Dr. Susan Crockford
Mid-November is halfway through arctic autumn (October to December) and the polar bear’s habitat is slowly expanding. Here’s a look at fall conditions compared to previous years, so you can see where bears are likely to still come ashore and go vegan (i.e. Hudson Bay and the southern Foxe basin) and where others may be. continued to feed.
Sea ice conditions at 12 November 2021
Polite NSIDC Masie
The state of sea ice returned in 2012
In particular, compare the conditions in Chukchi Sea (between Alaska and Russia), Barents Sea (northern Norway) and Hudson Bay over the past decade: you’ll notice more ice in the Chukchi Sea and Barents Sea this year and slightly less in the Canadian Arctic west and Hudson Bay than most another year.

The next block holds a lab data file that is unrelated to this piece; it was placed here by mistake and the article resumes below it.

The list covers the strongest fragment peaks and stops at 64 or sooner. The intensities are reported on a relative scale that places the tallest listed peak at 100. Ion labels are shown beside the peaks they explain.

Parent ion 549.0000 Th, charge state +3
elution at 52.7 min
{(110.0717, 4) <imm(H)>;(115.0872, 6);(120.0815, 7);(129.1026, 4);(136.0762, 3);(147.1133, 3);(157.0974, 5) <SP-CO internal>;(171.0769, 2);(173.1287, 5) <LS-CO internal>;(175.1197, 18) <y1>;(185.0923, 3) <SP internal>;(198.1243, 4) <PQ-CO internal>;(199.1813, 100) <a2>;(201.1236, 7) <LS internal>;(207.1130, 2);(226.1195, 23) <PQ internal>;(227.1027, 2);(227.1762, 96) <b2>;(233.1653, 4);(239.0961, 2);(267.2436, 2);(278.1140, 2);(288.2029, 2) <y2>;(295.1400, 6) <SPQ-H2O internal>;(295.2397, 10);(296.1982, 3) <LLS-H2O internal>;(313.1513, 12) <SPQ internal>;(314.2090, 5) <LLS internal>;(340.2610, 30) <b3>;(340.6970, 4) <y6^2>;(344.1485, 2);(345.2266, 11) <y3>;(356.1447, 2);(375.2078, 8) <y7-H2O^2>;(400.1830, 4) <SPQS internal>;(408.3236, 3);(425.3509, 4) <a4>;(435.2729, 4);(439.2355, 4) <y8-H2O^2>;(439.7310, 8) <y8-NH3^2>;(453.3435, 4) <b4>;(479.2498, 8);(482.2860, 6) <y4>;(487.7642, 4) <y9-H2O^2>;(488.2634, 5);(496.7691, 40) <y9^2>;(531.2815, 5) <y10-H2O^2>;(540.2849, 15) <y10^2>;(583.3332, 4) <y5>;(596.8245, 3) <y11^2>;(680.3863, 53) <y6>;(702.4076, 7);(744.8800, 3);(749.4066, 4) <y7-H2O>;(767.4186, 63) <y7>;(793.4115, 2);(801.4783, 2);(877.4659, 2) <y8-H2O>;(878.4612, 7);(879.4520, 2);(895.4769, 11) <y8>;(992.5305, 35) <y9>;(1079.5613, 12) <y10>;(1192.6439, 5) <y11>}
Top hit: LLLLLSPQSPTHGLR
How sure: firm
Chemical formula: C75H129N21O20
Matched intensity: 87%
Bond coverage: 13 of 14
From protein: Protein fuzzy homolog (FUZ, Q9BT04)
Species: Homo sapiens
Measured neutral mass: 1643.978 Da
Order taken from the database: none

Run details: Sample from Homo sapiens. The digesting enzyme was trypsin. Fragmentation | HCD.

The chart below is the only one I have for November 12, 2012, following the lowest September minimum since 1979 and spooking climate scientists. There is actually some ice along the west coast of Hudson Bay that this view doesn’t show and the ice is clear in James Bay and St. Lawrence is the ‘artifact’ generated by this particular NSIDC satellite algorithm (see the following Canadian graph):
Autumn is second important feeding period for polar bears. Given that global polar bear populations have remained stable or somewhat increased since 2012, depending on What numbers do you believe?, and the body condition and reproductive indicators in most areas show thriving populations, I see no evidence that the sea level decline over the past 10 years has contributed to the ‘Emergency case’ for the survival of polar bears.
In other words, although sea ice in the Arctic fell to a very low level in mid- to late-September for most of the year this decade, sea ice expanded significantly over the following two months as it consistently did not cause damage. have any obvious negative effects on polar bears.